Russian Nationalism and Xenophobia in July 2022
The following is our monthly review of instances of xenophobia and radical nationalism, along with any government countermeasures, for July 2022.
We are aware of two July incidents of ideologically motivated violence, in Voronezh and in Nizhny Novgorod; one person was targeted in each attack. Since the beginning of this year to date, we have recorded xenophobic attacks affecting 15 people, as well as one death threat.
One incident this month gained notoriety within Russia: a mass brawl between local youth and natives of the Caucasus on the night of July 4 in the city of Kovdor, in the Murmansk Region. The cause of the row was a domestic dispute near a café, after which 20–30 people participated in the brawl by the local shopping mall. Following the incident, large numbers of local young people started gathering together, chanting xenophobic slogans and painting xenophobic and neo-Nazi graffiti on businesses known or assumed to be run by migrants (including "demons," "run, rats" and "88", etc.). Police arrived to the scene, flanked by the National Guard and road patrol, and restored order.
This month, we recorded only one act of vandalism: a swastika was drawn on a monument at the Moscow Line of Defense in the village of Nefedyevo, in the Moscow Region. In total this year, we are aware of 16 acts of xenophobically motivated vandalism.
The Russian far right made no notable public appearances in July.
July 2022 (*) saw the first convictions in the case of the double murder of Shamil Udamanov (or Odamanov) and another unidentified native of Central Asia, which had been captured in the viral neo-Nazi video "Execution of a Tajik and a Dag" (a derogatory term for Dagestani) from 2007. The Moscow Region court sentenced Sergei Marshakov (of Skin Legion and others) and Maxim Aristarkhov (of Format-18), veterans of Russia's ultra-right movement, to 17 and 16 years respectively in a maximum security penal colony.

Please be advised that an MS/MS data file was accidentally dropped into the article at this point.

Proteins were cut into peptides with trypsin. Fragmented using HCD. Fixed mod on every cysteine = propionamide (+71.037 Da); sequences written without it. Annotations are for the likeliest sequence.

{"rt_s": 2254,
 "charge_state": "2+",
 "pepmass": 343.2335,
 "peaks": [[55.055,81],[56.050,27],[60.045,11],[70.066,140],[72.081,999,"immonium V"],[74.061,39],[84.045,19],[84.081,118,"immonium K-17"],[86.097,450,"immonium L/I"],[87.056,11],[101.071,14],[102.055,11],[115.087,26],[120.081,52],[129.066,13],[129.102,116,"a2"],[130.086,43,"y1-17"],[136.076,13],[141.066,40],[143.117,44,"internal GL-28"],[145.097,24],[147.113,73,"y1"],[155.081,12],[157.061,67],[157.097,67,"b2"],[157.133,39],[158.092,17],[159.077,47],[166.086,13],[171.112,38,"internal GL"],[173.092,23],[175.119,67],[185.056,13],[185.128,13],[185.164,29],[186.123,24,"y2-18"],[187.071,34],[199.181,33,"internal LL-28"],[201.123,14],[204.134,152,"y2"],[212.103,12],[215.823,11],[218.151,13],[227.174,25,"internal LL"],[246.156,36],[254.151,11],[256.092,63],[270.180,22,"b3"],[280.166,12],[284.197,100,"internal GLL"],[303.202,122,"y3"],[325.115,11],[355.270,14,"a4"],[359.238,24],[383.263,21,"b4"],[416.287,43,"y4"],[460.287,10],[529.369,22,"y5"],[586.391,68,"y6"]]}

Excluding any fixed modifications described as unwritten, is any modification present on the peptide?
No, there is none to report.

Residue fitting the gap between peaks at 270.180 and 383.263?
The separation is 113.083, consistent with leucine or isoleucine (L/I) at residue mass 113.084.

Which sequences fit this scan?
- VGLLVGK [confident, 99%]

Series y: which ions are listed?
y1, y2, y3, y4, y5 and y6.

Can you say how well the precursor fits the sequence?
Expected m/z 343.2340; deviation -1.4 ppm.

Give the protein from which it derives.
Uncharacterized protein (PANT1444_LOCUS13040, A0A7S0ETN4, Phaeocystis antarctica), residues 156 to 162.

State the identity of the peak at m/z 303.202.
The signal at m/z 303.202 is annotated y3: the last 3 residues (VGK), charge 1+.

In this year to date, we have recorded six convictions on the basis of xenophobic violence: in the Moscow Region, St. Petersburg, Astrakhan and Tula; as well as six convictions on the basis of xenophobic vandalism: in Astrakhan, Chita and Novomoskovsk.
We are also aware of 19 individuals convicted in July for "extremist statements." Nine of them were found guilty under Article 280 of the Criminal Code (public calls to extremist activity) for the online calls to attack natives of Central Asia and the Caucasus, as well as "non-Slavs" generally and law enforcement employees. Another six were convicted under Part 2 of Article 205.2 of the Criminal Code (calls to terrorist activity) over radical Islamist statements and calls to join ISIL, as well as calls to attack government employees and members of the FSB as well as the head of state. One person was sanctioned on a combined charge comprising articles 280 and 205.2 of the Criminal Code, over calls to attack representatives of the state. Another three, in Vladikavkaz, had participated in protests against self-quarantine in response to measures against the COVID-19 pandemic; they were charged under a combination of Article 280 of the Criminal Code with other criminal statutes: on the use of violence against the police and the National Guard (Part 1 of Article 318 of the Criminal Code), and on the organization of mass riots (Part 1 of Article 212 of the Criminal Code). The charge under Article 280 was associated with calls to attack police.